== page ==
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Combatting the Opioid Crisis Through PDMP EHR Integrations

PDMP EHR integrations can address barriers to accessing PDMP data to inform clinical practice and improve opioid prescribing, ONC officials say.

As the drug overdose crisis continues to grow, an interactive tool from CDC and ONC aims to improve opioid prescribing by helping support Prescription Drug Monitoring Program (PDMP) EHR integrations.

“Clinician use of PDMPs is a promising state-level intervention to improve opioid prescribing, inform clinical practice, and support safer and more effective patient care,” ONC officials Lolita Kachay, Jawanna Henry, and Wes Sargent wrote in a HealthITBuzz blog post.

“Integrating PDMP data into EHR systems addresses barriers to accessing and using PDMP data to help inform clinical practice to improve opioid prescribing,” they explained.

The Integration Framework from CDC and ONC provides guidance on project execution, management, and communication for successful integrations and contains the following resources:

  • Quick Start Guide: context and background on terms, acronyms, and other technical and non-technical language used in integration planning
  • Integration Taxonomy: a variety of approaches for state PDMP integration
  • Training Guidance: addresses common questions raised during the project
  • Auditing Guidance: tips relevant to recording transactions for PDMP-EHR integrations
  • MOU Guidance: gives critical topics and points for consideration in developing PDMP-EHR data integration and sharing agreements
  • Testing Guidance: outlines test scenarios for integration sites to conduct testing before integration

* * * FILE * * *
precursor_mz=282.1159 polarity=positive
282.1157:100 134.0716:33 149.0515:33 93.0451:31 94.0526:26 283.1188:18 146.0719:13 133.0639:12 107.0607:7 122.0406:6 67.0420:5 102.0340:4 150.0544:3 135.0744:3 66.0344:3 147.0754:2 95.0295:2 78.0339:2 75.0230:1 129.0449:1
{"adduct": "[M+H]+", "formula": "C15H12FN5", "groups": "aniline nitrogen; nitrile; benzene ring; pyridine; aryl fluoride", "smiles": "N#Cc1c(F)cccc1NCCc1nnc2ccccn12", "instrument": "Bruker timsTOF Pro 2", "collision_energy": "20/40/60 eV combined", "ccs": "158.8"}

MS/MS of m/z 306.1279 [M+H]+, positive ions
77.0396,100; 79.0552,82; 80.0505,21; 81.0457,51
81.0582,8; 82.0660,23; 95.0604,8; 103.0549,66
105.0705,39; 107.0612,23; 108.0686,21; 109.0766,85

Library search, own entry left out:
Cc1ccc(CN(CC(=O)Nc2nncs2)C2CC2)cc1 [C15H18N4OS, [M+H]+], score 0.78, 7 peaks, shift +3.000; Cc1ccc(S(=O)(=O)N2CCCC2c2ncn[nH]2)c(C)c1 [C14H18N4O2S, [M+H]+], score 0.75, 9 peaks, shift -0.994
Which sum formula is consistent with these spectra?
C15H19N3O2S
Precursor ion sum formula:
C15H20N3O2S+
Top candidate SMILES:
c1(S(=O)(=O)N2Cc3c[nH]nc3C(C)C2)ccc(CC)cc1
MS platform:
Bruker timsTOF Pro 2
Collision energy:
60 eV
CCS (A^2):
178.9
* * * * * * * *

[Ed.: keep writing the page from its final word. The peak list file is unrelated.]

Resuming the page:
• Testing Template: templates that may be helpful for testing documentation

The ONC and CDC project team partnered with eight health systems across five states to help inform the development of the framework.

Six health systems in three states served as PDMP-EHR integration technical demonstration sites: Baptist Health System (KY), Grace Health (KY), Utah Navajo Health System (UT), Blue Mountain Hospital (UT), Nemaha County Hospital (NE), and Ponca Health Services (NE).

Two other health systems (the University of Colorado Denver/UC Health and the University of Washington) served as proof-of-concept test sites to explore the feasibility of statewide implementation of electronic CDS tools.

ONC and CDC developed the electronic CDS tools using the 2016 Guideline for Prescribing Opioids for Chronic Pain, which the CDC is currently updating.

The forthcoming 2022 Guideline will provide recommendations for pain care clinicians that aim to enhance communication between providers and patients.  

“CDC plans to release a suite of translation and communication resources to facilitate effective implementation,” the ONC officials said. “In addition, CDC will refine and update the electronic CDS tools based on the final recommendations included in the forthcoming 2022 Clinical Practice Guideline.”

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